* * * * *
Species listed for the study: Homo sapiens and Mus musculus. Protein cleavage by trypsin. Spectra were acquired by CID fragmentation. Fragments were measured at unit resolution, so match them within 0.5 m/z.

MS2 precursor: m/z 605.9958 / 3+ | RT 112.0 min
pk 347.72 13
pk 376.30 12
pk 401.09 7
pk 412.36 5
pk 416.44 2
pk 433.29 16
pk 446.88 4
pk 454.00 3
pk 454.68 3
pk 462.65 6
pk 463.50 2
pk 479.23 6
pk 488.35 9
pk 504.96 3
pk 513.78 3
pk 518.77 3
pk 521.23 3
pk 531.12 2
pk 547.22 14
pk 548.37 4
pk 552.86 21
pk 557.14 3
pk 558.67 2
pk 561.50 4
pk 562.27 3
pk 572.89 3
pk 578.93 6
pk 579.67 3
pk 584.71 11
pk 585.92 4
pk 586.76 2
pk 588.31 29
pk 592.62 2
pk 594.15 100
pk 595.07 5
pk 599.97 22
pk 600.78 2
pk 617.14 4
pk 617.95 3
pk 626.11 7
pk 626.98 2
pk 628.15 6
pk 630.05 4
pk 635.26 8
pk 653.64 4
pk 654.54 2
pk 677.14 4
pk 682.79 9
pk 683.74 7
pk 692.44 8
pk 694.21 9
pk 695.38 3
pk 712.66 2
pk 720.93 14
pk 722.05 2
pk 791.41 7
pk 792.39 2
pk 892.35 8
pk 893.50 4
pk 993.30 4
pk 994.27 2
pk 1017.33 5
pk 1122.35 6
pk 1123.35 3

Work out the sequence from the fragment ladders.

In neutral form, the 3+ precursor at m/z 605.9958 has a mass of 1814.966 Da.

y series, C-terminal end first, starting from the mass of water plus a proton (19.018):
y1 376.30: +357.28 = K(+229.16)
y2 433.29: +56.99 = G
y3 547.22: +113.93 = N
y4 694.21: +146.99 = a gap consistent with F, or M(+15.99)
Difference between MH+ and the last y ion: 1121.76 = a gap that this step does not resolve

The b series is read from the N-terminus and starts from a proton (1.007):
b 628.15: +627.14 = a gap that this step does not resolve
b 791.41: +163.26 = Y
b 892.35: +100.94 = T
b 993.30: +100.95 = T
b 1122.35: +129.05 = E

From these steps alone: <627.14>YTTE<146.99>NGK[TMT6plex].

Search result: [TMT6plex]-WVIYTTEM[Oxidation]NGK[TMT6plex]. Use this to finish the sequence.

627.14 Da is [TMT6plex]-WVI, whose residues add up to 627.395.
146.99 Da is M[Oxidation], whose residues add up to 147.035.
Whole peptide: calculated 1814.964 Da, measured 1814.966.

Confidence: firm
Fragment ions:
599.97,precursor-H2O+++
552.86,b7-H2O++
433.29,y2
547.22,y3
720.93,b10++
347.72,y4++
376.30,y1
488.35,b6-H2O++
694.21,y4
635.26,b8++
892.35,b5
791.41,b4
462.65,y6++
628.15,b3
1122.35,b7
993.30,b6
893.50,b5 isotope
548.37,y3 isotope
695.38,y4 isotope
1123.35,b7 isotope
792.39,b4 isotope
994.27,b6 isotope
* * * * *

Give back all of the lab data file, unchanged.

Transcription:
Species listed for the study: Homo sapiens and Mus musculus. Protein cleavage by trypsin. Spectra were acquired by CID fragmentation. Fragments were measured at unit resolution, so match them within 0.5 m/z.

MS2 precursor: m/z 605.9958 / 3+ | RT 112.0 min
pk 347.72 13
pk 376.30 12
pk 401.09 7
pk 412.36 5
pk 416.44 2
pk 433.29 16
pk 446.88 4
pk 454.00 3
pk 454.68 3
pk 462.65 6
pk 463.50 2
pk 479.23 6
pk 488.35 9
pk 504.96 3
pk 513.78 3
pk 518.77 3
pk 521.23 3
pk 531.12 2
pk 547.22 14
pk 548.37 4
pk 552.86 21
pk 557.14 3
pk 558.67 2
pk 561.50 4
pk 562.27 3
pk 572.89 3
pk 578.93 6
pk 579.67 3
pk 584.71 11
pk 585.92 4
pk 586.76 2
pk 588.31 29
pk 592.62 2
pk 594.15 100
pk 595.07 5
pk 599.97 22
pk 600.78 2
pk 617.14 4
pk 617.95 3
pk 626.11 7
pk 626.98 2
pk 628.15 6
pk 630.05 4
pk 635.26 8
pk 653.64 4
pk 654.54 2
pk 677.14 4
pk 682.79 9
pk 683.74 7
pk 692.44 8
pk 694.21 9
pk 695.38 3
pk 712.66 2
pk 720.93 14
pk 722.05 2
pk 791.41 7
pk 792.39 2
pk 892.35 8
pk 893.50 4
pk 993.30 4
pk 994.27 2
pk 1017.33 5
pk 1122.35 6
pk 1123.35 3

Work out the sequence from the fragment ladders.

In neutral form, the 3+ precursor at m/z 605.9958 has a mass of 1814.966 Da.

y series, C-terminal end first, starting from the mass of water plus a proton (19.018):
y1 376.30: +357.28 = K(+229.16)
y2 433.29: +56.99 = G
y3 547.22: +113.93 = N
y4 694.21: +146.99 = a gap consistent with F, or M(+15.99)
Difference between MH+ and the last y ion: 1121.76 = a gap that this step does not resolve

The b series is read from the N-terminus and starts from a proton (1.007):
b 628.15: +627.14 = a gap that this step does not resolve
b 791.41: +163.26 = Y
b 892.35: +100.94 = T
b 993.30: +100.95 = T
b 1122.35: +129.05 = E

From these steps alone: <627.14>YTTE<146.99>NGK[TMT6plex].

Search result: [TMT6plex]-WVIYTTEM[Oxidation]NGK[TMT6plex]. Use this to finish the sequence.

627.14 Da is [TMT6plex]-WVI, whose residues add up to 627.395.
146.99 Da is M[Oxidation], whose residues add up to 147.035.
Whole peptide: calculated 1814.964 Da, measured 1814.966.

Confidence: firm
Fragment ions:
599.97,precursor-H2O+++
552.86,b7-H2O++
433.29,y2
547.22,y3
720.93,b10++
347.72,y4++
376.30,y1
488.35,b6-H2O++
694.21,y4
635.26,b8++
892.35,b5
791.41,b4
462.65,y6++
628.15,b3
1122.35,b7
993.30,b6
893.50,b5 isotope
548.37,y3 isotope
695.38,y4 isotope
1123.35,b7 isotope
792.39,b4 isotope
994.27,b6 isotope